Day 6

Goat brains, pizza and other odd additives show off creative beer brewing

It's the first long weekend of the summer, and we've got a look at the weirdest beer recipes out there, recipes including goat brains, yeast cultivated in beard hair and a process that involves playing the Wu Tang Clan 24 hours a day.
(Malty National / Instagram)

A micro-brewery in Iceland uses whale testicles smoked with sheep dung.

A company in Newport, Ore. makes a beer fermented with yeast grown in the brewmaster's beard.

Denmark's Nørrebro Bryghus uses barley fertilized with human urine and the U.K.'s Cerne Abbas Brewery uses watercress in a brew that's said to increase male virility.

Craft breweries around the globe are demonstrating a passion for ingredients unique to their respective corners of the world, and they're using them to create experimental and delicious beers.

Adam Smith is the co-founder of one such brewery. Malty National Brewing Corp. in Regina, Sask. is just over a year old, but they've already created more than 70 unique beers.

"It's important for me to take on ambitious flavours, because that's the beer I want to drink," Smith says.

The taps at Regina's Malty National Brewery are constantly changing. (Malty National / Instagram)

He and Malty National co-creator Kelsey Beach get inspiration from foods they love and flavours from their childhood. For Smith that's chocolate, raspberries, rhubarb, and a few idiosyncratic choices.

"We had an IPA that tasted like peach fountain drink, which was a favourite of mine when I was a kid," he says.  "There's literally no limit to what you can make, which is exciting."

Connecting with community

Malty National's white stout stands as an example of their creativity. Smith credits Beach with tweaking a traditional recipe that resulted in a beer with dark, rich flavours but a light, clear appearance.

Last fall, they also crowdsourced ingredients from their community.

"We put a call out for people growing hops in Regina. If they brought some into the brewery, we'd give them a gift certificate to buy the beer when it was made," he says.


Personality brewing

Mike Murphy, brewmaster at Lervig Aktiebryggeri in Stavanger, Norway, sees brewing as a form of expression.

Lervig partnered with Evil Twin Brewing to make a beer with a Norwegian twist. When Jeppe Jarnit-Bjergsø, the founder of Evil Twin and Murphy's long-time friend, asked for ideas, Murphy suggested frozen pizza and money.

Lervig Aktiebryggeri brewmaster Mike Murphy co-created The Big Ass Money Strout with Evil Twin Brewing's Jeppe Jarnit-Bjergsø. (Lervig Aktiebryggeri / Instagram)
"He asked me what do Norwegians eat a lot of and I said frozen pizza. As a joke I said this," Murphy recalls.

"He said 'No, no, no, what do they have a lot?' and I said they have a lot of money." 

That was enough for Jarnit-Bjergsø. Mike admits he was only half joking. Norwegians have a penchant for frozen pizza, specifically Griandiosa, which sells 50 million pies to a nation of just five million people.

Their collaboration led to the Big Ass Money Stout, a bold 17.5% ABV beer that stands out for its story and its flavours. A frozen pizza and sanitized Norwegian kroners were literally added to the mash.

"For me it's important that a craft brewer has a 'wow' beer that gets the attention of the consumer. We're making a lot of everyday beers but you need a beer that turns the head of a person," he says.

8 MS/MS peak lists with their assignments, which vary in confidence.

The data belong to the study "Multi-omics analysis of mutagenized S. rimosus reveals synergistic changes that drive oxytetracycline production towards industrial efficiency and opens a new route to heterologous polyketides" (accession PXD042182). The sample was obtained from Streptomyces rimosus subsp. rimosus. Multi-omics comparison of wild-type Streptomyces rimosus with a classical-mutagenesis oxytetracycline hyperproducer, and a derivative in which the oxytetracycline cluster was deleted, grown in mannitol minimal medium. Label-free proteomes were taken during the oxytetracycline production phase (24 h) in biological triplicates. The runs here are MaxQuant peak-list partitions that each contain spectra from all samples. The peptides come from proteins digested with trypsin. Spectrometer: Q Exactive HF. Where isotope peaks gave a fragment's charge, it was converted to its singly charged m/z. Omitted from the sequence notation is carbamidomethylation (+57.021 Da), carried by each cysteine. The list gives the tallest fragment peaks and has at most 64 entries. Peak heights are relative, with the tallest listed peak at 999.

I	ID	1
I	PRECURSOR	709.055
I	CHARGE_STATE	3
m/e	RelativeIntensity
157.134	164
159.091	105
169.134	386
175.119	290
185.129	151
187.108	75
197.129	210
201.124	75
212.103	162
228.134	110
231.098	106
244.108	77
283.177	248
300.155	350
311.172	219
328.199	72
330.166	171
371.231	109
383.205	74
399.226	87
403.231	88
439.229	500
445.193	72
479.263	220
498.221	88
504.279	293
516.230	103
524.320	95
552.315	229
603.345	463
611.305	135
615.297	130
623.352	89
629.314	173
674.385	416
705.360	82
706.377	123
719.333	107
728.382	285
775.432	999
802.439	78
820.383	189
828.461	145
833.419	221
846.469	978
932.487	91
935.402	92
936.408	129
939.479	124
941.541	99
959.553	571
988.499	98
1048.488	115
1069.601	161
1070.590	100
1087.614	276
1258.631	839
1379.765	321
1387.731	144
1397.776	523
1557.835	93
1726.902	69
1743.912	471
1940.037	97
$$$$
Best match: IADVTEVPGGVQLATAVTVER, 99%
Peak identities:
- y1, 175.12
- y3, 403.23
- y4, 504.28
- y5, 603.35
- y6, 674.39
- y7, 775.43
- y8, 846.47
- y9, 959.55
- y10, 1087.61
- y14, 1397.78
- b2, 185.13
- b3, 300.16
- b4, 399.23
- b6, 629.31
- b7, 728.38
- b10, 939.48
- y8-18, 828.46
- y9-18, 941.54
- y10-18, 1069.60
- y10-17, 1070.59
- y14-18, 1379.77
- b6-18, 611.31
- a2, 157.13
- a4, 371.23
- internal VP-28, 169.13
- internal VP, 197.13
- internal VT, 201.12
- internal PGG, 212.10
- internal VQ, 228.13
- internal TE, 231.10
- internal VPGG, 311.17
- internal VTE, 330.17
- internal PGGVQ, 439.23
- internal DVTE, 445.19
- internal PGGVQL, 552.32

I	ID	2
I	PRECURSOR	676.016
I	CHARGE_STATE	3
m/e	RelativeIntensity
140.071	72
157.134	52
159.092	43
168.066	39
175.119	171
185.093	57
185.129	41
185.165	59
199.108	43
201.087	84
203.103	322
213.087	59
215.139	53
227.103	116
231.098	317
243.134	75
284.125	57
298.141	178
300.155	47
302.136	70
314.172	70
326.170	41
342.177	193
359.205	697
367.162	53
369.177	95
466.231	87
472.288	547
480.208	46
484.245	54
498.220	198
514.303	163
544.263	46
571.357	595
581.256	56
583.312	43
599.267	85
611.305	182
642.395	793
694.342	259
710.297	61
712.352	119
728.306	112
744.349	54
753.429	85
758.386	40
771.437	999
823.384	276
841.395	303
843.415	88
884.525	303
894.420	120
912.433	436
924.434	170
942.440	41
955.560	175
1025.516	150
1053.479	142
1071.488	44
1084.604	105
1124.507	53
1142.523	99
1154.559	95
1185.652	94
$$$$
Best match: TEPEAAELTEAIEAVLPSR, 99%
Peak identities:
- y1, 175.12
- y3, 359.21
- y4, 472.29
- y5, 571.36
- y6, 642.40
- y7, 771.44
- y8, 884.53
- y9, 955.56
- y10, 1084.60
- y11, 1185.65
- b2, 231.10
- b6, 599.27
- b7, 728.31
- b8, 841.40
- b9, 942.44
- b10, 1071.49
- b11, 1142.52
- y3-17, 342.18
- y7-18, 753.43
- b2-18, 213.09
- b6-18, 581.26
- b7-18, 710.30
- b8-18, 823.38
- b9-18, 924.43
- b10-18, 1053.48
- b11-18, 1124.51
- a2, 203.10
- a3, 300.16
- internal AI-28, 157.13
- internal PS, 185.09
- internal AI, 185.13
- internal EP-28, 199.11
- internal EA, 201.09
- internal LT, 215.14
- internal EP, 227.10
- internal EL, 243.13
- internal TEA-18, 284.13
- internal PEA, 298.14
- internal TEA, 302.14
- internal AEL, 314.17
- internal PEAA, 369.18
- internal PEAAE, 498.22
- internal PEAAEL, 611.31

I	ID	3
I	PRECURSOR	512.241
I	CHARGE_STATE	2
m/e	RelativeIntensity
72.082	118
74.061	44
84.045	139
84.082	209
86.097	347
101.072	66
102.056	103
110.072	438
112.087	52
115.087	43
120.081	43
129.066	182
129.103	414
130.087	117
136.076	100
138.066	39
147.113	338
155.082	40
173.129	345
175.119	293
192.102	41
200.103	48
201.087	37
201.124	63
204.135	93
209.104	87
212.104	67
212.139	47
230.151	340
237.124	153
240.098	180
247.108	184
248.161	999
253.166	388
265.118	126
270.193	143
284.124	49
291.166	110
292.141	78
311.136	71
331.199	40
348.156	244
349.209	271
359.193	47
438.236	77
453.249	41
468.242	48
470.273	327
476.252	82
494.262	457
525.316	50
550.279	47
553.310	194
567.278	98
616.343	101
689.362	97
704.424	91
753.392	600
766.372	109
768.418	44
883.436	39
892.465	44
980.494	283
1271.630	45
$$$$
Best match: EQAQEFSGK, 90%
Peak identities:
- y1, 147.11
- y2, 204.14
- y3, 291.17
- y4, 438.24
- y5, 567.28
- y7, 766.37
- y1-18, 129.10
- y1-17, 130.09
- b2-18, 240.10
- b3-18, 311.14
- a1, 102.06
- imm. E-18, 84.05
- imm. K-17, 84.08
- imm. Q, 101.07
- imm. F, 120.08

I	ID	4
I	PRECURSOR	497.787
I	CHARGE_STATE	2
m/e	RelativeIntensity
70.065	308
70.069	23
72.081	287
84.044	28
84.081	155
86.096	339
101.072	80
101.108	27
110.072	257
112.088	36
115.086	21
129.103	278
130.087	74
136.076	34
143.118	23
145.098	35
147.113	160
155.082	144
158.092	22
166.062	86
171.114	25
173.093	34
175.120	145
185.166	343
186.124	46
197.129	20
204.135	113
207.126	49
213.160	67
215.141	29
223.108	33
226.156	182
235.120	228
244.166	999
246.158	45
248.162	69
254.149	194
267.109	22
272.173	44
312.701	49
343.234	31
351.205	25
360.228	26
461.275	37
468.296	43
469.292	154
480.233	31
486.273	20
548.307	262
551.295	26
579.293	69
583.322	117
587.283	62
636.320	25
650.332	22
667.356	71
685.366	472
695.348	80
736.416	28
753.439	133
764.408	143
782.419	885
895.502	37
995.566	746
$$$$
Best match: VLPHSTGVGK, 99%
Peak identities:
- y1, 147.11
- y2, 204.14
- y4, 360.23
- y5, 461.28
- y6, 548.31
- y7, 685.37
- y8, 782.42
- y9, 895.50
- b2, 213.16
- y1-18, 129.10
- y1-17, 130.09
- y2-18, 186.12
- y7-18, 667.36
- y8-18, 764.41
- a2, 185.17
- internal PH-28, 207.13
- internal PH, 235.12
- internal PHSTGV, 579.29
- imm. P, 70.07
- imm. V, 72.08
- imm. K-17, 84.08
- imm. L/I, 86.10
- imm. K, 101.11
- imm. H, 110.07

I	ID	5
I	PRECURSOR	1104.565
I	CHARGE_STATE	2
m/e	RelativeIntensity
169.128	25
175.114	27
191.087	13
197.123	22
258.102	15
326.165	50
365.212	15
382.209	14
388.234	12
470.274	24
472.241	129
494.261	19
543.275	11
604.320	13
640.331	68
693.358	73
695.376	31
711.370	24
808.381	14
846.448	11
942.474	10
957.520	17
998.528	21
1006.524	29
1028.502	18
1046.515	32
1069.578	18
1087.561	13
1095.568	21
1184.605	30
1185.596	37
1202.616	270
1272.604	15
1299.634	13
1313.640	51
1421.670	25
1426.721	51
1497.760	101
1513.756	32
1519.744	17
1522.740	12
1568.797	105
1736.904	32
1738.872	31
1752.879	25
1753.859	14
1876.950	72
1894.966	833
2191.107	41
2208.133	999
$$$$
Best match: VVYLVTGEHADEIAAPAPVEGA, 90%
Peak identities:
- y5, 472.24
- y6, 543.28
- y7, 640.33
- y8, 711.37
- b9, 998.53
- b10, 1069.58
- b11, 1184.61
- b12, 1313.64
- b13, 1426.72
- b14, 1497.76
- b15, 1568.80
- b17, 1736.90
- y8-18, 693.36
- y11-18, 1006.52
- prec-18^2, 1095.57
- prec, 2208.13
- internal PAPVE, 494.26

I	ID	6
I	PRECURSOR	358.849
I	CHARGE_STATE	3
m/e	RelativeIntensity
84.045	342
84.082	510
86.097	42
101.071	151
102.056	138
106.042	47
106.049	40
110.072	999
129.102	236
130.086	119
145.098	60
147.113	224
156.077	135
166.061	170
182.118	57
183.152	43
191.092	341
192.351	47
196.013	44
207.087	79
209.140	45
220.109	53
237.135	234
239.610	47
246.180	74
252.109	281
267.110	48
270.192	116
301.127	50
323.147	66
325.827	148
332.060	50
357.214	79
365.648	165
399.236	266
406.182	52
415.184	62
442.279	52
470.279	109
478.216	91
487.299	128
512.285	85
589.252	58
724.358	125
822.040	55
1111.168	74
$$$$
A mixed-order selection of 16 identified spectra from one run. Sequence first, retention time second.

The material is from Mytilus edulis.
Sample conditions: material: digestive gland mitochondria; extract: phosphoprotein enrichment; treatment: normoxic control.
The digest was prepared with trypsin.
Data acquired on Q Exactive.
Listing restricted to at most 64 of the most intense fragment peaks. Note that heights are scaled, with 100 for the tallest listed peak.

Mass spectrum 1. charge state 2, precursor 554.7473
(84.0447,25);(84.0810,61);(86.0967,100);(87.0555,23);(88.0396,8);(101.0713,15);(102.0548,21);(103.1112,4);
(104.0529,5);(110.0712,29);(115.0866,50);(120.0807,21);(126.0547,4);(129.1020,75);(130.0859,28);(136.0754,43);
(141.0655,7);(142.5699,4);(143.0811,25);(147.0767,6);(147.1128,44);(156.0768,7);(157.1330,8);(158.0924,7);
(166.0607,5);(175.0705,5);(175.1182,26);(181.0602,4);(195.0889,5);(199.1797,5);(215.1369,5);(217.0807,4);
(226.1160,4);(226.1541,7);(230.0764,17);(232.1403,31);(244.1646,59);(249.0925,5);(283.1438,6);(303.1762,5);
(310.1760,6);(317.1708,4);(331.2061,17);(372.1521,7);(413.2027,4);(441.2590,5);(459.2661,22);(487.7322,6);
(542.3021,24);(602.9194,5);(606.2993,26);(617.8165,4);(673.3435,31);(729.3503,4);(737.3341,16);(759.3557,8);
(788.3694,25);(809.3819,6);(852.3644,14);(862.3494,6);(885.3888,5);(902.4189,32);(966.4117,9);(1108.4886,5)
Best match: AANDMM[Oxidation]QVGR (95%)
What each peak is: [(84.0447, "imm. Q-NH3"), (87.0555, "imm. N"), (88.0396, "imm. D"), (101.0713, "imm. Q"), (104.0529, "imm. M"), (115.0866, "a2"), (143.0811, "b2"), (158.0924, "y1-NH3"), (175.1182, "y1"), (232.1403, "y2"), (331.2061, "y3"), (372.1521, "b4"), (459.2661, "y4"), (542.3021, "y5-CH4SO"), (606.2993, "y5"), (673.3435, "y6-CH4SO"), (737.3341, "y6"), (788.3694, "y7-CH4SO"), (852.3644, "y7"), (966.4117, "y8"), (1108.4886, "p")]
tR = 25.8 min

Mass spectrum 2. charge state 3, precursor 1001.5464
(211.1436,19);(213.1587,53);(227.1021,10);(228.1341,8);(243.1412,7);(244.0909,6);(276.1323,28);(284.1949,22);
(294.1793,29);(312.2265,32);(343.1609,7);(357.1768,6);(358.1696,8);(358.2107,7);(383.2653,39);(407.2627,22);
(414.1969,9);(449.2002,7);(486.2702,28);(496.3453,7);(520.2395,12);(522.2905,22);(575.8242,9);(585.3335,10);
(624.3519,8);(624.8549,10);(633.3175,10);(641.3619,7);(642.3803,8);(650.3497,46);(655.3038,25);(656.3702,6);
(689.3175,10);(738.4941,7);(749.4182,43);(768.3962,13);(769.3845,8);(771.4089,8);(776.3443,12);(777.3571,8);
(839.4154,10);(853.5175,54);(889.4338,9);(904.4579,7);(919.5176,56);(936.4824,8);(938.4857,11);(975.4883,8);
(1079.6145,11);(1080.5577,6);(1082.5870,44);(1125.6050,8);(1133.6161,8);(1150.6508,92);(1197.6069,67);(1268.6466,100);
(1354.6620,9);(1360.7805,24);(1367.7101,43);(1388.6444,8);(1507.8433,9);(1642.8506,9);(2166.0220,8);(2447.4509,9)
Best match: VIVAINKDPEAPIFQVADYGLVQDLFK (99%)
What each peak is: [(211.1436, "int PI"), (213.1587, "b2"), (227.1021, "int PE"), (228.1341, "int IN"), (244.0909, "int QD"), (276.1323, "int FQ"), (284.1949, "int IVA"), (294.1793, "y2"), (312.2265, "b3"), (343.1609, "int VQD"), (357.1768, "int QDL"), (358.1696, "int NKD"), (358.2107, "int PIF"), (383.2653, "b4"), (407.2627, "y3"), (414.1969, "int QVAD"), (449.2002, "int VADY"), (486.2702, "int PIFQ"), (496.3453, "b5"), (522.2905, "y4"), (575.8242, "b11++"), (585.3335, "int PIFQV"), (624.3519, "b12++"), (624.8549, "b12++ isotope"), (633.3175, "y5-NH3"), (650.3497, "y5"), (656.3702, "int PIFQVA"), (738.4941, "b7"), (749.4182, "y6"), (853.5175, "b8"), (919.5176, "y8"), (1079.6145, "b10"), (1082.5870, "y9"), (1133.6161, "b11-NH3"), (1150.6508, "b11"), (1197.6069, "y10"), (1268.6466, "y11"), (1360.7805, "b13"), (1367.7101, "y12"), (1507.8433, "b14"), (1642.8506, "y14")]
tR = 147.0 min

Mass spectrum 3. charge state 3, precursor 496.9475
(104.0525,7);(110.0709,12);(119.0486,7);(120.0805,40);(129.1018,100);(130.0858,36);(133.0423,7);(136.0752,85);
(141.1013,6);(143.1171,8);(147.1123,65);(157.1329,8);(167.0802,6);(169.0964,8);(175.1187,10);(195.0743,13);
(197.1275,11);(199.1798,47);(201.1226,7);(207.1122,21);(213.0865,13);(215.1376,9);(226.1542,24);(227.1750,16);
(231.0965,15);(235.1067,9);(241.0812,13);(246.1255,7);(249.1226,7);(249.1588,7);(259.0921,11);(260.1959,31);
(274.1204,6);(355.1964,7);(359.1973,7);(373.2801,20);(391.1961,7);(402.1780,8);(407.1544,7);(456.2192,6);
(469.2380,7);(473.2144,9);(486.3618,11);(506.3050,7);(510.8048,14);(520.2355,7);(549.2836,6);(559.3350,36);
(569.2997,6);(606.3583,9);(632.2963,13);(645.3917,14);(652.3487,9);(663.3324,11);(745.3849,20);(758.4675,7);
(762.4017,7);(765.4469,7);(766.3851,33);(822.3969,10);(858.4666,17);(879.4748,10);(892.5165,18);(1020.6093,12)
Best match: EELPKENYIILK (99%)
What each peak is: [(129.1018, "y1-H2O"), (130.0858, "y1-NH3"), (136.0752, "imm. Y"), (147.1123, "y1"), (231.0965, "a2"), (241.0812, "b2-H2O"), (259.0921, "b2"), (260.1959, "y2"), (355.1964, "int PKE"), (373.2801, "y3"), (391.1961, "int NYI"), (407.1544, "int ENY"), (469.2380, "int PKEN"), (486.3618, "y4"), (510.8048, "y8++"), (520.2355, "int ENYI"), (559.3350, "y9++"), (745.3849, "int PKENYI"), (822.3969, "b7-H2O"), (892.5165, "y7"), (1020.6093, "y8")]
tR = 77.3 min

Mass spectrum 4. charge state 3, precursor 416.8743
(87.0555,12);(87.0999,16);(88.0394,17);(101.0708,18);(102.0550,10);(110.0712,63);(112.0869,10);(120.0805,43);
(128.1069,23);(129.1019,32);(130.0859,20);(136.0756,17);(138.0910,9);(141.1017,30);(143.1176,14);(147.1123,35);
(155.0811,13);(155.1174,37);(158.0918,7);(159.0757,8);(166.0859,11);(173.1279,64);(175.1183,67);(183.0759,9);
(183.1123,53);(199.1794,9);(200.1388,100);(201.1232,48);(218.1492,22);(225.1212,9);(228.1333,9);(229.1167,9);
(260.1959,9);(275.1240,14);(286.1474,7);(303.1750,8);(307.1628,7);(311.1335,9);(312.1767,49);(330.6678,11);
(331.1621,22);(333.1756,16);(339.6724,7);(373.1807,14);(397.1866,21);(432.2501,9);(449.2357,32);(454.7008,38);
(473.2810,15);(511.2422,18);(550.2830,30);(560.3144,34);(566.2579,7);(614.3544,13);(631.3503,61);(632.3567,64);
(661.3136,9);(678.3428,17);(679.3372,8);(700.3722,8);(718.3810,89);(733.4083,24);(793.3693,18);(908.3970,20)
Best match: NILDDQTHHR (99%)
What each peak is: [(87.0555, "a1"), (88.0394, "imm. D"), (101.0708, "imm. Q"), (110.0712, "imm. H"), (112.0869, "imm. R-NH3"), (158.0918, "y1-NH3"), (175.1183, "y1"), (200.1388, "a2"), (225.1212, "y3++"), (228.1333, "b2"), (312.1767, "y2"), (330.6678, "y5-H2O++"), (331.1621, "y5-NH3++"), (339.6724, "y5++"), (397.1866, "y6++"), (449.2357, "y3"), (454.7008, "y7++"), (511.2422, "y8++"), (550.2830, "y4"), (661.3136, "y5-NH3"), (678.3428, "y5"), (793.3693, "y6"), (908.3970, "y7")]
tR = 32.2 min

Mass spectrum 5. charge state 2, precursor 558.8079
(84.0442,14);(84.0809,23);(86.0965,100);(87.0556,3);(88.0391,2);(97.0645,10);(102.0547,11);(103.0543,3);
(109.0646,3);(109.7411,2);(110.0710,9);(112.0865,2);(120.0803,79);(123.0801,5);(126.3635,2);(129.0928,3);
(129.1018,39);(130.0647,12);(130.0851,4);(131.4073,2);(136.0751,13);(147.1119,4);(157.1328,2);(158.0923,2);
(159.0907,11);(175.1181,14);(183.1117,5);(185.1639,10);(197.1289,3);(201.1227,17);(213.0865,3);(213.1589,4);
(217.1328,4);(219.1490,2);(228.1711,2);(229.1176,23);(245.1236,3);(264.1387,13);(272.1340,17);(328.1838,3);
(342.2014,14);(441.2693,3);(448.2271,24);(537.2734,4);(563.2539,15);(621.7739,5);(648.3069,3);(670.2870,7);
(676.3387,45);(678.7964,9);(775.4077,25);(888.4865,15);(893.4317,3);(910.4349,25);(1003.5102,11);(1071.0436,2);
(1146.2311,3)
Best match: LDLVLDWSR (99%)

"Especially at a beer festival."

Lervig, a brewery in Norway, made a beer that included money and a frozen Grandiosa brand pizza in the mix, with Evil Twin Brewing providing the pizza. (Evil Twin Brewing/Twitter)


Bring da ruckus

Dock Street Brewery's Aleksandr Certo-Ware says beer shouldn't be taken too seriously. It's this thinking that led the west Philadelphia brewery to create two highly experimental brands.

Certo-Ware is one of the brains behind the zombie-inspired Dock Street Walker, a beer that came to life thanks to his love of AMC's The Walking Dead TV show.

"It was a pale stout brewed with cranberries and we added roasted goat brains into the mash," he says.

As one would imagine, the beer went viral. Certo-Ware says they reached 19 million people without spending a dime on advertising.

West Philadelphia's Dock Street Brewing Company created an American Pale Stout made with smoked goat brains (Dock Street Brewery / Facebook)

He says it's part of a larger trend in which experienced brewers are working to infuse their personality in their product.

Certo-Ware turned his love of zombie programming into Dock Street Walker and used his love of of hip hop to create Dock Street Beer Ain't Nothing To Funk With.

He and a former Dock Street brewer filled two Chardonnay barrels with identical versions of a saison. They designated one barrel as the control and made no alterations.  They hooked up two speakers to the second barrel and played a six-month, non-stop loop of Wu Tang Clan.

"Our thought was that the vibrations would affect the way the yeast metabolized sugar, create different flavour profiles and create a constant sense of stimulation," he says.   

Mark Russell, Vince Desrosiers and Sasha Certo-Ware at the November 2015 release party for their Wu-Tang inspired Ain’t Nothing To Funk With beer. (Stephen Lyford / Dock Street Brewery)

44,000 7th Chambers later, they got their answer. Certo-Ware says the beer with the music was drier and more tart.

"At the end of the day, anything that gets people interested in beer — and more, importantly, gets people interested in craft beer — is a giant win for the industry."

"Our voice is beer, and it's kind of nice when people respond to that."

To hear Adam Smith, Aleksandr Certo-Ware and Mike Murphy talk about strange brews, download our podcast or click the 'Listen' button at the top of this page.